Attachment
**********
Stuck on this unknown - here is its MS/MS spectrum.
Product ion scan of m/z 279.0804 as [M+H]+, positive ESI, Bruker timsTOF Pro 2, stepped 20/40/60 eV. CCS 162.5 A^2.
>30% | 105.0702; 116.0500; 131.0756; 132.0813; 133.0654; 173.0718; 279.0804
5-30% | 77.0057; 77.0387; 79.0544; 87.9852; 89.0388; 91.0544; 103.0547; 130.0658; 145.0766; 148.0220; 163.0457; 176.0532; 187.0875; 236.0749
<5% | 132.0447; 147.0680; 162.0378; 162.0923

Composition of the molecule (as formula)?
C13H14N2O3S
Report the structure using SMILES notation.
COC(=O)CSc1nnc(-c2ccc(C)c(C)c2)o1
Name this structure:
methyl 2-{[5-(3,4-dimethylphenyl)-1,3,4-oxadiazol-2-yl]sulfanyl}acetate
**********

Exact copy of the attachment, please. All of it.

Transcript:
Stuck on this unknown - here is its MS/MS spectrum.
Product ion scan of m/z 279.0804 as [M+H]+, positive ESI, Bruker timsTOF Pro 2, stepped 20/40/60 eV. CCS 162.5 A^2.
>30% | 105.0702; 116.0500; 131.0756; 132.0813; 133.0654; 173.0718; 279.0804
5-30% | 77.0057; 77.0387; 79.0544; 87.9852; 89.0388; 91.0544; 103.0547; 130.0658; 145.0766; 148.0220; 163.0457; 176.0532; 187.0875; 236.0749
<5% | 132.0447; 147.0680; 162.0378; 162.0923

Composition of the molecule (as formula)?
C13H14N2O3S
Report the structure using SMILES notation.
COC(=O)CSc1nnc(-c2ccc(C)c(C)c2)o1
Name this structure:
methyl 2-{[5-(3,4-dimethylphenyl)-1,3,4-oxadiazol-2-yl]sulfanyl}acetate